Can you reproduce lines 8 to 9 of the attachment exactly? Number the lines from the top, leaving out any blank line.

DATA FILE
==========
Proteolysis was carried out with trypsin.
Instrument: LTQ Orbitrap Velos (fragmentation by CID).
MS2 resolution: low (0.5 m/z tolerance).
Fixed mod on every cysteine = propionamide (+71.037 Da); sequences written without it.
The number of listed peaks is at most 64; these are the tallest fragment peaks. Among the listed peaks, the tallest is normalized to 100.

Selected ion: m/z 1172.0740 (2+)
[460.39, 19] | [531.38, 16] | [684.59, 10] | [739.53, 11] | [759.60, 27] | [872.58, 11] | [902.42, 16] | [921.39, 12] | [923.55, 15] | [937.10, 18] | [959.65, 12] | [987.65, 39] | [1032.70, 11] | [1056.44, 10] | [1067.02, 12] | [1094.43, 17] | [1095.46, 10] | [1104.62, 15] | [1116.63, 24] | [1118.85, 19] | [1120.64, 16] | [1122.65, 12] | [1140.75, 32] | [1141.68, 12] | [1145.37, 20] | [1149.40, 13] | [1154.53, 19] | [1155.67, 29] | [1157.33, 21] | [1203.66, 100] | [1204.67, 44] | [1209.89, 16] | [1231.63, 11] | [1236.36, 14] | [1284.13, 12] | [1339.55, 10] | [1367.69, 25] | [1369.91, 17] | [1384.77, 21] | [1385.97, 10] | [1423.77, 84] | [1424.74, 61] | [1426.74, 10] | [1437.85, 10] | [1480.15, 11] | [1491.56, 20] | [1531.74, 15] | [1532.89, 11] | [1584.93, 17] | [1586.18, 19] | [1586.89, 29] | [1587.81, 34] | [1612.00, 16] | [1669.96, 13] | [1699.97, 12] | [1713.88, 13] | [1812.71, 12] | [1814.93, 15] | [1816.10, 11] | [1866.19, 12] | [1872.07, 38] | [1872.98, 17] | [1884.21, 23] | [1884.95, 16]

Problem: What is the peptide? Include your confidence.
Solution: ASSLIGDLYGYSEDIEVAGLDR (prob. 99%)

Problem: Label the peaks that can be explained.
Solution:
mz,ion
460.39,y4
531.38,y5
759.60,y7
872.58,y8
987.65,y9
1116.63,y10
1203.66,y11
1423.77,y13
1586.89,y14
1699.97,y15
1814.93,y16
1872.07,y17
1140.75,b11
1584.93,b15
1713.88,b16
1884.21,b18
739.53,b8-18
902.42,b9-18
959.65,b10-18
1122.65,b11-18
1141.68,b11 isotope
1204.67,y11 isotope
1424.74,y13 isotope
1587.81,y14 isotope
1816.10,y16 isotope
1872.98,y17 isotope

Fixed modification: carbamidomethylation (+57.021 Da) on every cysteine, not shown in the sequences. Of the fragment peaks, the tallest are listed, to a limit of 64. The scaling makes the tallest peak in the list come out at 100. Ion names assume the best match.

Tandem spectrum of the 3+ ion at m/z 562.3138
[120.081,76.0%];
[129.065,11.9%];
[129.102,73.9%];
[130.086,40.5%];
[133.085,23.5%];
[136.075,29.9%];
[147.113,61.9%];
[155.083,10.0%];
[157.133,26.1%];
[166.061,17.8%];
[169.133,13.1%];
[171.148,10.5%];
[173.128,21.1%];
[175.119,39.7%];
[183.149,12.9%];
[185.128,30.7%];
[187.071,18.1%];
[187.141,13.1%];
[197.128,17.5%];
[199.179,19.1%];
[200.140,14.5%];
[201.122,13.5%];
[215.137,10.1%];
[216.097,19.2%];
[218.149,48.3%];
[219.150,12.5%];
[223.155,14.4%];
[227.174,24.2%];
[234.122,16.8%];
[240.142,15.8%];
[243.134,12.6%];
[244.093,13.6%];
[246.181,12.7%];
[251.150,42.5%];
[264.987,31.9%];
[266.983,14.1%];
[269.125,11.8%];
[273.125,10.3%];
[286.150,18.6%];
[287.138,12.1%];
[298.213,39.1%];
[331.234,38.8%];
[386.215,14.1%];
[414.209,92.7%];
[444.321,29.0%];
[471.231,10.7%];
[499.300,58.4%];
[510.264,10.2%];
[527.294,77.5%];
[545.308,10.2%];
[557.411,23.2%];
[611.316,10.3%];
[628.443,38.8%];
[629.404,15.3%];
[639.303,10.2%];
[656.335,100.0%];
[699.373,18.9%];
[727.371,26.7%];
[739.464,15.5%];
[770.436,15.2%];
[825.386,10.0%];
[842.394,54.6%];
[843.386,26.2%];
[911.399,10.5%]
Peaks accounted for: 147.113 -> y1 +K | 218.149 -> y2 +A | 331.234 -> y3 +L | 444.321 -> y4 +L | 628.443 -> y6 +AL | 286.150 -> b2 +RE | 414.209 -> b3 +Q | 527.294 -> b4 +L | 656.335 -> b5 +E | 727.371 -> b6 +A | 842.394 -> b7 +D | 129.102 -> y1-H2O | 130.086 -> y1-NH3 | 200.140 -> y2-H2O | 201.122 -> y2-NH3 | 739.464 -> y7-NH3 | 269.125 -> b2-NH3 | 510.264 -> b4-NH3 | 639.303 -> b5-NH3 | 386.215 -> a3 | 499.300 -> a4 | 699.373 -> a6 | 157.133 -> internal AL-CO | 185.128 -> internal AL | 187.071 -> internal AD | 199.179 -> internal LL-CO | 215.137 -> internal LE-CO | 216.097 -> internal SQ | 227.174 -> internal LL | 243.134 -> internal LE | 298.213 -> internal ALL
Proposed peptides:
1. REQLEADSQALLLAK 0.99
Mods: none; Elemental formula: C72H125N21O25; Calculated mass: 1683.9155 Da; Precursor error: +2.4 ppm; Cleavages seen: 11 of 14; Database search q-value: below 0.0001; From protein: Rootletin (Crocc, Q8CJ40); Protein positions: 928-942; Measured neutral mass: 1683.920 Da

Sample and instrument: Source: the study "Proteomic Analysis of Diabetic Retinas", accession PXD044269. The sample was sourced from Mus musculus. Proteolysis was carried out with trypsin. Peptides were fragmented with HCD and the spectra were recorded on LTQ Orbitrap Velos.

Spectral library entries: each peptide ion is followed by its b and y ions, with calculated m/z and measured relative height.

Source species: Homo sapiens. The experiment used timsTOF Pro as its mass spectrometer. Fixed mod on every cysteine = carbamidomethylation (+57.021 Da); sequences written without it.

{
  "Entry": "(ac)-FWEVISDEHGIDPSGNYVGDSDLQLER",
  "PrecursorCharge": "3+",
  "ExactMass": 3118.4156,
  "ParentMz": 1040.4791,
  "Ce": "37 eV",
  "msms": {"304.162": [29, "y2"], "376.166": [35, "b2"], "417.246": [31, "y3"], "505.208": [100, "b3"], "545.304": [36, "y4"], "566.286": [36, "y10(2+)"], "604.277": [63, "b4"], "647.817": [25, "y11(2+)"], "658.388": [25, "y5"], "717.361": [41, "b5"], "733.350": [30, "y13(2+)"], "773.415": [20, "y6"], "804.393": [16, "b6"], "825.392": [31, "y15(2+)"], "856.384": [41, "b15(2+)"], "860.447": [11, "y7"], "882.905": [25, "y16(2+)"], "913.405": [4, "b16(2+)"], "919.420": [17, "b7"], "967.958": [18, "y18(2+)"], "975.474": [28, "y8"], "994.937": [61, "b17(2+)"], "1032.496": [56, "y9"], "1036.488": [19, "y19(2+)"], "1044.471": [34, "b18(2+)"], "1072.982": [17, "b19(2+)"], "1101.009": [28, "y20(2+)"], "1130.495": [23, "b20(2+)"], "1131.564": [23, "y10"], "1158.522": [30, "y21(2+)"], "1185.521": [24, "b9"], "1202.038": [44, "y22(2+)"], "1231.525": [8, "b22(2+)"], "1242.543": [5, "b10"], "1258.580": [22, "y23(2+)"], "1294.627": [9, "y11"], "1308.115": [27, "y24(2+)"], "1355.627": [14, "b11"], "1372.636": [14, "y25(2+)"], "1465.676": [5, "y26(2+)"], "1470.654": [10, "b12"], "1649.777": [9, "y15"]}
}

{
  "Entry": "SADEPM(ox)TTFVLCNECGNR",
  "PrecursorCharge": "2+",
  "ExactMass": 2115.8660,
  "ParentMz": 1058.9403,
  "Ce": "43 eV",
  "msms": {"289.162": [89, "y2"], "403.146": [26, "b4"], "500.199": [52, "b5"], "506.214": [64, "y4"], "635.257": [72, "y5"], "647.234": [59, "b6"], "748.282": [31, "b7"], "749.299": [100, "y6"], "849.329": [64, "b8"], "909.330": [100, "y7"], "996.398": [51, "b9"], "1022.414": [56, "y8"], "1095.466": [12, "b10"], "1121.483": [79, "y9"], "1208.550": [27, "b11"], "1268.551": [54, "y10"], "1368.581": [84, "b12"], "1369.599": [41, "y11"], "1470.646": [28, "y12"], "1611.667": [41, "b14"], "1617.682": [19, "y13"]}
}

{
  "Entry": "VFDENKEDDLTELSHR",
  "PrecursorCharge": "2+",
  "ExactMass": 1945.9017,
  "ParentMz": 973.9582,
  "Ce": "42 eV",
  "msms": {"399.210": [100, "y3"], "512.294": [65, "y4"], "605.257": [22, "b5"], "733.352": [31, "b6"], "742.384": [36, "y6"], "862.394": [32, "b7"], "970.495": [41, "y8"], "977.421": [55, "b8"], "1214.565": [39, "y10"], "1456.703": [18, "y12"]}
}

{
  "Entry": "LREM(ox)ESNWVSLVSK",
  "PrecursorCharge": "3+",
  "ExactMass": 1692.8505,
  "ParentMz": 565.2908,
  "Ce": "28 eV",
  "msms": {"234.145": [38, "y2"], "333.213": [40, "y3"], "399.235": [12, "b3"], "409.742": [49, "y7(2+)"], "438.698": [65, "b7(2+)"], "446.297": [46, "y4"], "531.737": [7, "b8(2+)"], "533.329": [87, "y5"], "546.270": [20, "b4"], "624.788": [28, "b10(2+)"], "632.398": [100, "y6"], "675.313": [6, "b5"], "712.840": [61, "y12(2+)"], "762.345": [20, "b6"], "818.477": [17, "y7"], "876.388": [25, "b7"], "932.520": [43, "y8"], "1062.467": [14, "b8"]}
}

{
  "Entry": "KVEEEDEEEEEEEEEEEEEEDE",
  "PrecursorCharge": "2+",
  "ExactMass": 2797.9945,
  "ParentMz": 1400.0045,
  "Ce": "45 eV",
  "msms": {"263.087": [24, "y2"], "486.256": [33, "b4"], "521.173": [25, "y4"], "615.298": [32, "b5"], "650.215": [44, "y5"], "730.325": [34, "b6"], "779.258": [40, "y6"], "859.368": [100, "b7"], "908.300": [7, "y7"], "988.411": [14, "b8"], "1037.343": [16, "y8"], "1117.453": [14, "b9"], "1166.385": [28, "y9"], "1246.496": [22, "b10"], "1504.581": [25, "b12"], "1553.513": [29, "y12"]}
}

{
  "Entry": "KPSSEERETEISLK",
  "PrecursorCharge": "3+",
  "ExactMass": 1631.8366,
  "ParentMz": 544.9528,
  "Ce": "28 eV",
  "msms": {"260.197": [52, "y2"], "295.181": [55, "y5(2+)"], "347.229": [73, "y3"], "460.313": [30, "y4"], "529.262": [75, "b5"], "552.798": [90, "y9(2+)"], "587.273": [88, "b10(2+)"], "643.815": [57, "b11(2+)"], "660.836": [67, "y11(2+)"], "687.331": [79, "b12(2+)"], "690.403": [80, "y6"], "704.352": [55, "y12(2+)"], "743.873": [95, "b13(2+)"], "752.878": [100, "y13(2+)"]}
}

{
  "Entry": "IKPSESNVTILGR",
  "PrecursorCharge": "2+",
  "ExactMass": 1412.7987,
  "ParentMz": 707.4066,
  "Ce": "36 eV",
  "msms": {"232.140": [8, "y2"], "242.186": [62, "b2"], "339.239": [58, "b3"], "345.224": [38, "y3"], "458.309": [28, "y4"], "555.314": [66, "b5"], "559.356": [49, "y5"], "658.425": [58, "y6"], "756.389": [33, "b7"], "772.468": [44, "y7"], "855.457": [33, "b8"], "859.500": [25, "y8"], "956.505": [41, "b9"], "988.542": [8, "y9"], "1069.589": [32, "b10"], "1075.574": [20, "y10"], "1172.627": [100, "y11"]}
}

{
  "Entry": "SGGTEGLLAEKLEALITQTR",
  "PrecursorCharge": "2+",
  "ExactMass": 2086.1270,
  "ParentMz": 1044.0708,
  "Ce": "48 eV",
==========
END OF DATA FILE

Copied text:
Problem: What is the peptide? Include your confidence.
Solution: ASSLIGDLYGYSEDIEVAGLDR (prob. 99%)